British Columbia

Banning edible pot endangers patients and youth, says supplier

An edible marijuana supplier warns Vancouver's recent decision to ban products such as pot brownies and candies will only put patients and youth at risk.

Brina Levitt says banning edible pot will just make the products flourish in the black market

The City of Vancouver bans sale of edible marijuana products, with the exception of edible oils, which would include tinctures and capsules. (Dank Depot/Flickr)

An edible medical marijuana supplier warns Vancouver's recent decision to ban products such as pot brownies and candies will only put patients and youth at risk.

Last week, the City of Vancouver voted to impose regulations on the city's illegal medical marijuana dispensaries. The new rules include strict restrictions on locations, a $30,000-licensing fee, and a ban on edible pot products.

Both the City of Vancouver and Vancouver Coastal Health's chief medical officer Dr. Patricia Daly have cited risks to children as the reason behind the ban on edible pot.

Brina Levitt with Green Penguin Delights says she understands the concern over children's safety.

But by banning edibles at dispensaries rather than regulating them, patients who rely on the products will be barred from safe access, she argued.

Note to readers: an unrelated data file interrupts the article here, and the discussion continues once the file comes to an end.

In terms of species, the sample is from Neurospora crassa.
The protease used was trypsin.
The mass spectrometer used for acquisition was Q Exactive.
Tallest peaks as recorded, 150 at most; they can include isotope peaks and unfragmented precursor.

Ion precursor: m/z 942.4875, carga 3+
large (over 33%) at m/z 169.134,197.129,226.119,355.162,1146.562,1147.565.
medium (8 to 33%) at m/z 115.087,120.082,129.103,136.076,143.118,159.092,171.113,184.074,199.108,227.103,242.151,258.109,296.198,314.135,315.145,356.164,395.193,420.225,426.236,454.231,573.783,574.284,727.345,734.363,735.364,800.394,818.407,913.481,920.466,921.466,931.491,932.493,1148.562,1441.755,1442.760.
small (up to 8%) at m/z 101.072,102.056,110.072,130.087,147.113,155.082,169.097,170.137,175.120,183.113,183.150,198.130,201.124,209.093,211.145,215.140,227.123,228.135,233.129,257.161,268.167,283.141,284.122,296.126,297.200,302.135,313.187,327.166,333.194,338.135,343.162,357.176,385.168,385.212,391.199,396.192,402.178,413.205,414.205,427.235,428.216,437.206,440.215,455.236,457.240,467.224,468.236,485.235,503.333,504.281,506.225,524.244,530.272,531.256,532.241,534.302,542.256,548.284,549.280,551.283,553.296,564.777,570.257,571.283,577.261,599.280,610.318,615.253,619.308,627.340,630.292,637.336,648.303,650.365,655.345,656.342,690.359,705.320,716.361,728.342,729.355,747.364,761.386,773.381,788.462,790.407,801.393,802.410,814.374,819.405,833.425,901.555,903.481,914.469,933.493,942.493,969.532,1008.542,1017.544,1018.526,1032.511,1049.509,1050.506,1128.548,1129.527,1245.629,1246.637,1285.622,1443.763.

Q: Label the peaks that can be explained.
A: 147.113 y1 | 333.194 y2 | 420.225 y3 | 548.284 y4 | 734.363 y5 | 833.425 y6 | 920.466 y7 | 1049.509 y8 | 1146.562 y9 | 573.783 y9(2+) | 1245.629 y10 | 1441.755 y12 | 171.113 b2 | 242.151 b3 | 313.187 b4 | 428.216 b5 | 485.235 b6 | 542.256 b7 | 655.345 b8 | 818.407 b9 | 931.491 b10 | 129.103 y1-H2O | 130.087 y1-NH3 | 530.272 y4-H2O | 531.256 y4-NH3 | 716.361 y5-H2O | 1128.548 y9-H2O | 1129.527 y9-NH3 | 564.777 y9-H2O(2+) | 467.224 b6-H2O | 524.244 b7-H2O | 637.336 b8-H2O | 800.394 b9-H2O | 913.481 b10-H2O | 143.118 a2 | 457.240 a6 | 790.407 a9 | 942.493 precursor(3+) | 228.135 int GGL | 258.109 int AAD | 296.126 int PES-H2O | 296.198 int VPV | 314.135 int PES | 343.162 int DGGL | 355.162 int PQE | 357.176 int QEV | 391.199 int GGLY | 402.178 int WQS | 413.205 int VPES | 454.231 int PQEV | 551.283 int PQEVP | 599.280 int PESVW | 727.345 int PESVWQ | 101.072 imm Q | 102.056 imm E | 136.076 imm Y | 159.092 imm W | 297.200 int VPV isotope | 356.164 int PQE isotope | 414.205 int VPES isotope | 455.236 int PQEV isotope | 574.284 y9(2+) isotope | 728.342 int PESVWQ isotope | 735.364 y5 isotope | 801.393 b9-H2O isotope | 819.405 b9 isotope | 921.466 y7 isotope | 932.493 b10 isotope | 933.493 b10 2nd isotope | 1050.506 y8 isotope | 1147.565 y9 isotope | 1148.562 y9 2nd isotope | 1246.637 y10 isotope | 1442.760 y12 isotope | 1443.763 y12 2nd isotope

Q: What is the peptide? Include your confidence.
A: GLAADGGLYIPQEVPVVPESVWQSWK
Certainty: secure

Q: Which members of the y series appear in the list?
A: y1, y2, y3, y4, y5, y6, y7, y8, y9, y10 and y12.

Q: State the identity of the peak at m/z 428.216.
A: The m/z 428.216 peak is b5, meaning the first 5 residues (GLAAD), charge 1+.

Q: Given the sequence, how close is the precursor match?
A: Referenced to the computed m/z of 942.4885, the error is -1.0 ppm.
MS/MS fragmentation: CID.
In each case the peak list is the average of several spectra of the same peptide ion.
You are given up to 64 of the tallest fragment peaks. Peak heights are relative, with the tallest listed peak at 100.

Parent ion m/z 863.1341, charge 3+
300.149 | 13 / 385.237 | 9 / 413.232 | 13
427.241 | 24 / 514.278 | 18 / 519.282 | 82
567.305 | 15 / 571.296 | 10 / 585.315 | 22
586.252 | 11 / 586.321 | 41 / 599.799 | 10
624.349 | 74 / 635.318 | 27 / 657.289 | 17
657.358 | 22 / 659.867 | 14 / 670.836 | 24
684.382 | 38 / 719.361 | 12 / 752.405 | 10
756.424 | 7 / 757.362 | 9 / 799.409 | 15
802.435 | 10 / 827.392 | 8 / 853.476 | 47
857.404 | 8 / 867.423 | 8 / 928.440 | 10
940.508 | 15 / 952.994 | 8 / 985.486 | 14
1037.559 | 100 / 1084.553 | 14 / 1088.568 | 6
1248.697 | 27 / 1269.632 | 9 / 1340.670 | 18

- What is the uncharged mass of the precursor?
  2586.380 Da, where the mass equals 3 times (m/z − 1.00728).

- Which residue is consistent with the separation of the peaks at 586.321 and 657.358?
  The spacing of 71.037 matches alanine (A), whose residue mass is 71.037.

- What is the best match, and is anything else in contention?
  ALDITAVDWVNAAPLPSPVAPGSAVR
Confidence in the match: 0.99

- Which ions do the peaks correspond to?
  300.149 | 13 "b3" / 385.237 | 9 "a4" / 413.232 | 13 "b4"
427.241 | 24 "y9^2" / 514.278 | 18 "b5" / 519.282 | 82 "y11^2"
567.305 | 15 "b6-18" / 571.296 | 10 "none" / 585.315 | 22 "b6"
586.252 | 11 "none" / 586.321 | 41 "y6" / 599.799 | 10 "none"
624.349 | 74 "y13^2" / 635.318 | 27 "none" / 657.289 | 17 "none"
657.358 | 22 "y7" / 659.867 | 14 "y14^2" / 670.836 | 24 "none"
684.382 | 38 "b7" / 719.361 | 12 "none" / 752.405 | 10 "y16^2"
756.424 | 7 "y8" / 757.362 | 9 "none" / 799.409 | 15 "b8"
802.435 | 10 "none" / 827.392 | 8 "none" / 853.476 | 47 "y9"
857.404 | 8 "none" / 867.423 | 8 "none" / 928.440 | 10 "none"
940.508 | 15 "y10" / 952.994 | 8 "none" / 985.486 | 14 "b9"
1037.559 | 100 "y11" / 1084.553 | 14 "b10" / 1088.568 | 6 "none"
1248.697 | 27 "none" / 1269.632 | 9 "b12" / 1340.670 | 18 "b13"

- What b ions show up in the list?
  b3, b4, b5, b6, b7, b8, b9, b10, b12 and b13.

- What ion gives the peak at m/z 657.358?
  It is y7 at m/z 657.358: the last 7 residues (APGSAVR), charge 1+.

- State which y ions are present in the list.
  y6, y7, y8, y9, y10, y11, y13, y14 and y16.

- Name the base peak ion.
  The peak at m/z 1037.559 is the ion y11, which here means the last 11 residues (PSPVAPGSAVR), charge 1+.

She also believes youth, who previously were not allowed to purchase pot baked goods or candies from a dispensary because of age restrictions, will now be able to easily access them through the black market.

"[Daly's] concerns are that minors, youth don't have access to this," Levitt told On The Coast.

"Prior to the ban, edibles were allowed in dispensaries, they were off the streets. I was pushing for regulation, food-safe certifications for handlers. 

"And by banning edibles, she has pushed this back on the street where it's not food-safe, untested, unregulated and unrestricted for the access."   

Though Vancouver council has said oils would be permitted, Levitt adds that the lack of regulations and testing could make it unsafe for consumption.

Proper labeling is needed

Levitt, who uses medical cannabis herself after a bike accident left her with soft tissue damage, says she and her partner began selling medicated bath bombs, pot-infused oils and baked goods last December.

Levitt argues the city should have allowed edible pot products as long as they are tested and have proper labeling.

She says her company Green Penguin Delights self-regulates — products have labels that include information such as warnings, storage instructions, manufacturer, recommended dosage chart and instructions in case the buyer is in an overmedicated state. They are also tested for potency.

Vancouver Coastal Health's chief medical officer Dr. Patricia Daly has defended the ban on edible products, saying recent evidence from the United States indicates edible pot was responsible for at least 2,000 reports of poisoning of young children.

Such incidents happened even in states where childproof containers and proper labeling were required, Daly said.

Listen to the full interview: The case for edible pot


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